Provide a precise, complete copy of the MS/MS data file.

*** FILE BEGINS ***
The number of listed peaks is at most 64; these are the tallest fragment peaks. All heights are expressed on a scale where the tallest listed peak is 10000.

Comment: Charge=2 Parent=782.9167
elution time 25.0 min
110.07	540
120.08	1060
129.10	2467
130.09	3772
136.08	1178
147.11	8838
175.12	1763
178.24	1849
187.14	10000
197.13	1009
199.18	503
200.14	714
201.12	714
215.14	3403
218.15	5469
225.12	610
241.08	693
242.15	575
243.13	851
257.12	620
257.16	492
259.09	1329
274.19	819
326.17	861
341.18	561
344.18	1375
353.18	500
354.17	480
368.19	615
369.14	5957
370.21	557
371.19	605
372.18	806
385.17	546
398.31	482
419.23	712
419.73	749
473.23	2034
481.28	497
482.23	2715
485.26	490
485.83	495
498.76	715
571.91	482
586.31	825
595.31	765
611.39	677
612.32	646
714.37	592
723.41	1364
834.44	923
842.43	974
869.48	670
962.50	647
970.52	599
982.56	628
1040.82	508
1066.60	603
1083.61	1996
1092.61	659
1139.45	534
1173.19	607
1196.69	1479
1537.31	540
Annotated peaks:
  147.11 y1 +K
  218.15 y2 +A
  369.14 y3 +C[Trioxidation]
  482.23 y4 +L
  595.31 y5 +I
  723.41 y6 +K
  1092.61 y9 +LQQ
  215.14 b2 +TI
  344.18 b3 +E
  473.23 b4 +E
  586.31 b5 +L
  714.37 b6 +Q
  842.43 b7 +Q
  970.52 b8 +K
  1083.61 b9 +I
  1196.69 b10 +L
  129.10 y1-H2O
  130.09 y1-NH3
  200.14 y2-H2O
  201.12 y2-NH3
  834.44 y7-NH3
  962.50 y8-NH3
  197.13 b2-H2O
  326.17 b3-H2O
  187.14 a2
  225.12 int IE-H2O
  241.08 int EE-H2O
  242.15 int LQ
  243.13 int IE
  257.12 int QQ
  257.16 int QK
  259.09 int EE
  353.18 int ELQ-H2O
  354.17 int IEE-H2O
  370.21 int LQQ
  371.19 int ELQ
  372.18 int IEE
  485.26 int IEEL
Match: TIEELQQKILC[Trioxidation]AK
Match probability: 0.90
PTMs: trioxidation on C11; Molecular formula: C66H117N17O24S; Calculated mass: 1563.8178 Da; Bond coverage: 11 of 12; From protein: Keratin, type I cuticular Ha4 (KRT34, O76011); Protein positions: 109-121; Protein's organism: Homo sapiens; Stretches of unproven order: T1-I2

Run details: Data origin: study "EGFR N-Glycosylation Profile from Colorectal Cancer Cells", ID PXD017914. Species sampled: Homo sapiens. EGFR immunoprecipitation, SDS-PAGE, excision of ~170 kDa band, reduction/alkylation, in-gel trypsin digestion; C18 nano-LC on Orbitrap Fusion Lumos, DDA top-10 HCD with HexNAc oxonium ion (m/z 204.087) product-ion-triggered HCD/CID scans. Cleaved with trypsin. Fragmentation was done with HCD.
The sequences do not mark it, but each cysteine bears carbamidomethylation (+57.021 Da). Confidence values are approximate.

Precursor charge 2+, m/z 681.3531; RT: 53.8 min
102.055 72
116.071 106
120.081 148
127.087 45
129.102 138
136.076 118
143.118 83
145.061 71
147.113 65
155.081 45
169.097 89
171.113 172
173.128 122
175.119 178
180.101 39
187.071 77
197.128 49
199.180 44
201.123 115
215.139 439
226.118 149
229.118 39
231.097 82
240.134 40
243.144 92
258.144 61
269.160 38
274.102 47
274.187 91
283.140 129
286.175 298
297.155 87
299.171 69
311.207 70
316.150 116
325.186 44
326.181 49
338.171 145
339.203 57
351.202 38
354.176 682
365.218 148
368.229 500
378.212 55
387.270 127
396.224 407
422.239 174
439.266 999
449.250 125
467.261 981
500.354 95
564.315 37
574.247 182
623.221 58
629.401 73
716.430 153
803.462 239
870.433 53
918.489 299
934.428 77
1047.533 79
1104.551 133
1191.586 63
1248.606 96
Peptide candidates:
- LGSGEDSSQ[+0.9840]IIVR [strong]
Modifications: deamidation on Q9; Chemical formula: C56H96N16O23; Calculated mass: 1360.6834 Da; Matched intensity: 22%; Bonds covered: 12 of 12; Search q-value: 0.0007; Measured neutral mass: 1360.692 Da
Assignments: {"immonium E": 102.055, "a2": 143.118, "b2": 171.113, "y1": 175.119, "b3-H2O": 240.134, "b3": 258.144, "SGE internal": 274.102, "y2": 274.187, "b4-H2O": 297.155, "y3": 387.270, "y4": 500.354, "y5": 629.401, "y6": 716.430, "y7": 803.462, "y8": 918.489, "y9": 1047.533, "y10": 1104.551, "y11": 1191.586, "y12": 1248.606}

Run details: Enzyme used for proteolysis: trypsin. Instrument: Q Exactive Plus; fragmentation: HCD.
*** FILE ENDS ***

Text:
The number of listed peaks is at most 64; these are the tallest fragment peaks. All heights are expressed on a scale where the tallest listed peak is 10000.

Comment: Charge=2 Parent=782.9167
elution time 25.0 min
110.07	540
120.08	1060
129.10	2467
130.09	3772
136.08	1178
147.11	8838
175.12	1763
178.24	1849
187.14	10000
197.13	1009
199.18	503
200.14	714
201.12	714
215.14	3403
218.15	5469
225.12	610
241.08	693
242.15	575
243.13	851
257.12	620
257.16	492
259.09	1329
274.19	819
326.17	861
341.18	561
344.18	1375
353.18	500
354.17	480
368.19	615
369.14	5957
370.21	557
371.19	605
372.18	806
385.17	546
398.31	482
419.23	712
419.73	749
473.23	2034
481.28	497
482.23	2715
485.26	490
485.83	495
498.76	715
571.91	482
586.31	825
595.31	765
611.39	677
612.32	646
714.37	592
723.41	1364
834.44	923
842.43	974
869.48	670
962.50	647
970.52	599
982.56	628
1040.82	508
1066.60	603
1083.61	1996
1092.61	659
1139.45	534
1173.19	607
1196.69	1479
1537.31	540
Annotated peaks:
  147.11 y1 +K
  218.15 y2 +A
  369.14 y3 +C[Trioxidation]
  482.23 y4 +L
  595.31 y5 +I
  723.41 y6 +K
  1092.61 y9 +LQQ
  215.14 b2 +TI
  344.18 b3 +E
  473.23 b4 +E
  586.31 b5 +L
  714.37 b6 +Q
  842.43 b7 +Q
  970.52 b8 +K
  1083.61 b9 +I
  1196.69 b10 +L
  129.10 y1-H2O
  130.09 y1-NH3
  200.14 y2-H2O
  201.12 y2-NH3
  834.44 y7-NH3
  962.50 y8-NH3
  197.13 b2-H2O
  326.17 b3-H2O
  187.14 a2
  225.12 int IE-H2O
  241.08 int EE-H2O
  242.15 int LQ
  243.13 int IE
  257.12 int QQ
  257.16 int QK
  259.09 int EE
  353.18 int ELQ-H2O
  354.17 int IEE-H2O
  370.21 int LQQ
  371.19 int ELQ
  372.18 int IEE
  485.26 int IEEL
Match: TIEELQQKILC[Trioxidation]AK
Match probability: 0.90
PTMs: trioxidation on C11; Molecular formula: C66H117N17O24S; Calculated mass: 1563.8178 Da; Bond coverage: 11 of 12; From protein: Keratin, type I cuticular Ha4 (KRT34, O76011); Protein positions: 109-121; Protein's organism: Homo sapiens; Stretches of unproven order: T1-I2

Run details: Data origin: study "EGFR N-Glycosylation Profile from Colorectal Cancer Cells", ID PXD017914. Species sampled: Homo sapiens. EGFR immunoprecipitation, SDS-PAGE, excision of ~170 kDa band, reduction/alkylation, in-gel trypsin digestion; C18 nano-LC on Orbitrap Fusion Lumos, DDA top-10 HCD with HexNAc oxonium ion (m/z 204.087) product-ion-triggered HCD/CID scans. Cleaved with trypsin. Fragmentation was done with HCD.
The sequences do not mark it, but each cysteine bears carbamidomethylation (+57.021 Da). Confidence values are approximate.

Precursor charge 2+, m/z 681.3531; RT: 53.8 min
102.055 72
116.071 106
120.081 148
127.087 45
129.102 138
136.076 118
143.118 83
145.061 71
147.113 65
155.081 45
169.097 89
171.113 172
173.128 122
175.119 178
180.101 39
187.071 77
197.128 49
199.180 44
201.123 115
215.139 439
226.118 149
229.118 39
231.097 82
240.134 40
243.144 92
258.144 61
269.160 38
274.102 47
274.187 91
283.140 129
286.175 298
297.155 87
299.171 69
311.207 70
316.150 116
325.186 44
326.181 49
338.171 145
339.203 57
351.202 38
354.176 682
365.218 148
368.229 500
378.212 55
387.270 127
396.224 407
422.239 174
439.266 999
449.250 125
467.261 981
500.354 95
564.315 37
574.247 182
623.221 58
629.401 73
716.430 153
803.462 239
870.433 53
918.489 299
934.428 77
1047.533 79
1104.551 133
1191.586 63
1248.606 96
Peptide candidates:
- LGSGEDSSQ[+0.9840]IIVR [strong]
Modifications: deamidation on Q9; Chemical formula: C56H96N16O23; Calculated mass: 1360.6834 Da; Matched intensity: 22%; Bonds covered: 12 of 12; Search q-value: 0.0007; Measured neutral mass: 1360.692 Da
Assignments: {"immonium E": 102.055, "a2": 143.118, "b2": 171.113, "y1": 175.119, "b3-H2O": 240.134, "b3": 258.144, "SGE internal": 274.102, "y2": 274.187, "b4-H2O": 297.155, "y3": 387.270, "y4": 500.354, "y5": 629.401, "y6": 716.430, "y7": 803.462, "y8": 918.489, "y9": 1047.533, "y10": 1104.551, "y11": 1191.586, "y12": 1248.606}

Run details: Enzyme used for proteolysis: trypsin. Instrument: Q Exactive Plus; fragmentation: HCD.